Interesting viewpoint! I don't completely agree with Joshua, but you made a great point Diana, it's more about how many photos we do take. Or if I may add, trying to get that "perfect" photo! If that's what you're after, sure you're going to take a million shots and possibly lose out on the experience. I think you can be completely mindful, still take some photos and enjoy the experience. You may not get a great photo, but not every photo you take has to be great. I'm thinking back to my family vacation in Cornwall. I took a bunch of photos, naturally, but I also wasn't glued to my camera to document every moment and experience. But I have a lot of photos that I go back to almost everyday to look at the beauty of the landscape and also look at photos of my family, who I dearly miss. Great discussion starter! xo, Katie

Elisa @ Globetrotting in Heels said...

Hmmm... the thing is, one cannot assume that his experience is the standard for everyone's experience.

The same way that we don't all get the same feelings from books, paintings and other art, maybe we should make room for the possibility that we don't experience travel photography in the same way, either.

For me, taking a photo doesn't take away from the experience; it multiplies it, because every time I see it again I am brought back. If one cannot, then fine; but you cannot call someone's experience "artificial" just because they process it in a different way from yours.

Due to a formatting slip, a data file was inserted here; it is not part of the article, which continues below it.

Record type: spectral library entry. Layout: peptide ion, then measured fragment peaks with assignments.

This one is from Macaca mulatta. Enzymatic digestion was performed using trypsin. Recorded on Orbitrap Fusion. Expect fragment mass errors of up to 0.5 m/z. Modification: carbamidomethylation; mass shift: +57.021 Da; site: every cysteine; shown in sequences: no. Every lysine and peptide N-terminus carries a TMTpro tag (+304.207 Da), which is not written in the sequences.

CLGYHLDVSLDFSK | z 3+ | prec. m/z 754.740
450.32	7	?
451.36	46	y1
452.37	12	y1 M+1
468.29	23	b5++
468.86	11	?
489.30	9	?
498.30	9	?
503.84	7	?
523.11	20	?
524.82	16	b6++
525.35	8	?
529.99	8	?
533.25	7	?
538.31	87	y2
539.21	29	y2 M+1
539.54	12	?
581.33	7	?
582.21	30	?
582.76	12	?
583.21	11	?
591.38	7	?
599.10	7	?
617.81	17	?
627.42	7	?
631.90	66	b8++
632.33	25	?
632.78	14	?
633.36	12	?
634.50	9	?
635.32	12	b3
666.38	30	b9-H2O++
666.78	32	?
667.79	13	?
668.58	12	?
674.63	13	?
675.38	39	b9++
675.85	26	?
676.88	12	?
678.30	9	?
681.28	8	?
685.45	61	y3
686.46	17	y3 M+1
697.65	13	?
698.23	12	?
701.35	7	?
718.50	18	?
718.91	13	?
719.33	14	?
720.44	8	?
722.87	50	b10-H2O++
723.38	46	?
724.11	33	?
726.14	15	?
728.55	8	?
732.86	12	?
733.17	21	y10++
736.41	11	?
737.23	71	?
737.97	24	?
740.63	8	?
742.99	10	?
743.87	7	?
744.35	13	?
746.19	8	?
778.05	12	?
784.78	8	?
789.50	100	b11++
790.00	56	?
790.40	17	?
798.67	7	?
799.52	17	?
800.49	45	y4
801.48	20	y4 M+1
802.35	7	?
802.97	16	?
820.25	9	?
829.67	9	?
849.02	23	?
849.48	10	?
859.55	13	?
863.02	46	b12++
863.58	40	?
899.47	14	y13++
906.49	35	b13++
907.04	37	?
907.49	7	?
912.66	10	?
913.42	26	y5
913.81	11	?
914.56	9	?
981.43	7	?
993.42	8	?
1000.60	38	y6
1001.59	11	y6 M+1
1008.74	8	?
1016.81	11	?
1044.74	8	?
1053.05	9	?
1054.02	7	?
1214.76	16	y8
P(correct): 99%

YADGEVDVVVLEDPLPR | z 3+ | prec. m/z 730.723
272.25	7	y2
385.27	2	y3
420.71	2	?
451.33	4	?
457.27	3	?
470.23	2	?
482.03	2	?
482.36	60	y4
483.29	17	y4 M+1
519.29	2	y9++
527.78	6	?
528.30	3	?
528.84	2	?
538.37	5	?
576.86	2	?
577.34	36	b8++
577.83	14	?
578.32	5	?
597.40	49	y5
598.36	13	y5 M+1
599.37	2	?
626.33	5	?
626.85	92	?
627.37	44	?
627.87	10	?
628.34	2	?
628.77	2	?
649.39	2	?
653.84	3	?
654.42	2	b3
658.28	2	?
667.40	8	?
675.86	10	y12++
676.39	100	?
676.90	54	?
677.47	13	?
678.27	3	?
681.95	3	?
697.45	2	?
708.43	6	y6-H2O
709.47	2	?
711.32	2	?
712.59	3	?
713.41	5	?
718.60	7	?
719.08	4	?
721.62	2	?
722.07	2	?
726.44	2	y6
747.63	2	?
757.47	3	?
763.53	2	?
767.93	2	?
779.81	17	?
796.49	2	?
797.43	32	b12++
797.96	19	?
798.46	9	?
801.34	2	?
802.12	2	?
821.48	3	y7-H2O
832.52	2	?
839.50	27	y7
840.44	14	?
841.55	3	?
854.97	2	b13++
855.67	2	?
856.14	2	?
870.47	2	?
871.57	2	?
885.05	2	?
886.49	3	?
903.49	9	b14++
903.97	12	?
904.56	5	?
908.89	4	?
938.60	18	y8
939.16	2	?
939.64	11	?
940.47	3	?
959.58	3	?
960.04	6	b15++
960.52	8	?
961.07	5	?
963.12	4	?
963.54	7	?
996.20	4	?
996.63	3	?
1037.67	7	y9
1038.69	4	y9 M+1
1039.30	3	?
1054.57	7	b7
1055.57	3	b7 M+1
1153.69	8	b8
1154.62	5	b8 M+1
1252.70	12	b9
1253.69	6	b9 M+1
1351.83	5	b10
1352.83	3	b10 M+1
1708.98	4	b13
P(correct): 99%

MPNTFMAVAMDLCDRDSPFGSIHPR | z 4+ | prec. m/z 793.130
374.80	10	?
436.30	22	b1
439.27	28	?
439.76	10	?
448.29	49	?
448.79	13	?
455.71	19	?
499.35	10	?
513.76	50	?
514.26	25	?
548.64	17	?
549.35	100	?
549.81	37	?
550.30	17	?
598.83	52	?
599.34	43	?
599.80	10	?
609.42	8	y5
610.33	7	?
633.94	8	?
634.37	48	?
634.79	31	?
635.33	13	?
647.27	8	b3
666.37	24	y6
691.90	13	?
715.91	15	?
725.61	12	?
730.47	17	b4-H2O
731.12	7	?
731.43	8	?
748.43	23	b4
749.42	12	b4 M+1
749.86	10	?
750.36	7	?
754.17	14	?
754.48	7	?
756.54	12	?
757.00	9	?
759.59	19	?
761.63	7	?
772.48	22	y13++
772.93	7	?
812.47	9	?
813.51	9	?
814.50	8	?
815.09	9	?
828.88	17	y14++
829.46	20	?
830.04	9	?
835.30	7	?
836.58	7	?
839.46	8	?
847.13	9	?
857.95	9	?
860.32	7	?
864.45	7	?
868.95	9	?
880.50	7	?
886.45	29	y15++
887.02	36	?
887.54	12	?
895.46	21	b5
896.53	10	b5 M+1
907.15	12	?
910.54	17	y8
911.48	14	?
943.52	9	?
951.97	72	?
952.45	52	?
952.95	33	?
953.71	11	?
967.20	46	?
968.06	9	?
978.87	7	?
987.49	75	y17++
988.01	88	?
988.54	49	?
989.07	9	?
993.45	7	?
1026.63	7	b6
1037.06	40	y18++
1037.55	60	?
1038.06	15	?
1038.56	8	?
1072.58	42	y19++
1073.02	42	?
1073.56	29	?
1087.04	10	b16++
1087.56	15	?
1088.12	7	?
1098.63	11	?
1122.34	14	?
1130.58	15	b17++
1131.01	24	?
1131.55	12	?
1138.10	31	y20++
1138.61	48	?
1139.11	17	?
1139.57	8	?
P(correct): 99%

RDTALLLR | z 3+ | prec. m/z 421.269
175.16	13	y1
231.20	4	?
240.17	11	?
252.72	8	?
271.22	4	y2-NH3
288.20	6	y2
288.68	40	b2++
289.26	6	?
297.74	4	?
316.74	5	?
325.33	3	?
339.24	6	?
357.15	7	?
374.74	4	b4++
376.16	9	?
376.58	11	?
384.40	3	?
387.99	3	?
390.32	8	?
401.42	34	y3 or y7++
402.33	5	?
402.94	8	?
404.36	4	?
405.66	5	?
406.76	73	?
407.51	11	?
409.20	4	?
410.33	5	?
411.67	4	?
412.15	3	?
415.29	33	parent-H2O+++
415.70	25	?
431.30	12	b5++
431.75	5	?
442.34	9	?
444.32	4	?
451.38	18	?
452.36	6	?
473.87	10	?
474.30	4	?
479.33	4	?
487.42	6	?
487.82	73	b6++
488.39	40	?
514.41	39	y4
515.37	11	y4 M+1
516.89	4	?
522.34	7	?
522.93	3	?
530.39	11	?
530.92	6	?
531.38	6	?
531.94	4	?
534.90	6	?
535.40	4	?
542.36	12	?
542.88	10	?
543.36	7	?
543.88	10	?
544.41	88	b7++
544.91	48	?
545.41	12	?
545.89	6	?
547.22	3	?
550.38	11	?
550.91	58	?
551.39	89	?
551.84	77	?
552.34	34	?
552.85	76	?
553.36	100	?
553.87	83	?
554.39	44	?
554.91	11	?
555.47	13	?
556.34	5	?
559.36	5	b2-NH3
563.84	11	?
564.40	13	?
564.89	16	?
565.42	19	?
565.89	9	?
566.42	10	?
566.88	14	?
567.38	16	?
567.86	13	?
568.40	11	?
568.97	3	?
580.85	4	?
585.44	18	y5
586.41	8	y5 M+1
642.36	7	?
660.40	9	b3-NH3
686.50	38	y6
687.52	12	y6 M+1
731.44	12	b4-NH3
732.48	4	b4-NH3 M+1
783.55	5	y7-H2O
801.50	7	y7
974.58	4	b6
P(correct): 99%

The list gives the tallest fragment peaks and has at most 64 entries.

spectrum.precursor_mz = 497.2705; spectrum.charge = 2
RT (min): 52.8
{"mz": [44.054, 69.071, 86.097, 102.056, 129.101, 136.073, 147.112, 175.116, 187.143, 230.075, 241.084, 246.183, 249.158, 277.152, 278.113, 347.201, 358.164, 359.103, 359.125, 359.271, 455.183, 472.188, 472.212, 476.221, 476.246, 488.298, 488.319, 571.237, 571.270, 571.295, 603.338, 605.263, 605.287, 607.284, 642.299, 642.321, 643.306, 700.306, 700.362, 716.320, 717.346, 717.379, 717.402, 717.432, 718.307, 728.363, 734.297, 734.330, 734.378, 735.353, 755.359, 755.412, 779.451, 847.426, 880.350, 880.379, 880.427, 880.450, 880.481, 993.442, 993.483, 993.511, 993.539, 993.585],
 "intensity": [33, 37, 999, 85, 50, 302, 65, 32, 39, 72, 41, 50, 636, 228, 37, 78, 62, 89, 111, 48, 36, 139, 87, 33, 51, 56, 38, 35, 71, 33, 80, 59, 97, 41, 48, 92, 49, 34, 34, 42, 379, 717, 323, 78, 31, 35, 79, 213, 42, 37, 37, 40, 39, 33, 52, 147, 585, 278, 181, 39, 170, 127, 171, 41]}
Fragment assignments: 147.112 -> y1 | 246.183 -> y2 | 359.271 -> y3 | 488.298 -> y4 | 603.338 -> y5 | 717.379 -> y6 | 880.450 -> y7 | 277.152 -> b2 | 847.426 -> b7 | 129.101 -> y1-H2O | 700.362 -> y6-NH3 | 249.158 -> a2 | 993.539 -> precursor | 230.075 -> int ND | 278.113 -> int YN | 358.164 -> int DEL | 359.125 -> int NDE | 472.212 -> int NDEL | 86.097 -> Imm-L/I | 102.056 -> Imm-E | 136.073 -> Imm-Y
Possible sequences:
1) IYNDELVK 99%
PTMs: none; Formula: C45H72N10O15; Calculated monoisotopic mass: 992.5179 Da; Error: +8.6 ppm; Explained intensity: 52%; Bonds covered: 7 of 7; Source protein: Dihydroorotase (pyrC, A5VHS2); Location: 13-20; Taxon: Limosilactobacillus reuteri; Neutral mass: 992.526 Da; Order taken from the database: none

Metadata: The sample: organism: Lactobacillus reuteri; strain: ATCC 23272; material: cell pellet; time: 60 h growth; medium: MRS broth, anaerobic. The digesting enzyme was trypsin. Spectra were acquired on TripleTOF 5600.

That said, I do tend to use my camera on automatic when at all possible or mess around with the settings as little as possible, because that might just be a distraction and might prevent you from being in the moment.

But I can tell that when I look at that picture of my daughters running around by a certain monastery above Verona, I can still hear them laughing, and see Stella running around and her hair blowing in the wind, and it makes me just as happy as it did then. Nothing artificial about that. And boy am I glad I snapped those photos.

Anonymous said...

The issue of taking photos has been a big struggle for me. On one hand I feel like I will miss out on something if I don't capture it. But I also feel that I keep on missing out on enjoying things because I mess with my camera too much. The balance is somewhere in the middle, where I don't feel the need to constantly take photos but when I do, actually enjoy the moment without changing my settings or sharing it right away. Slowing down is the thing that might work for me. Great discussion starter.

little t said...

I love this - buuuut I don't think I could do it. My boyfriend always jokes about my obsession with pictures (and sneaky selfies) but I think that even wrestling him into the right pose for those photos create new happy memories in themselves.

Sara said...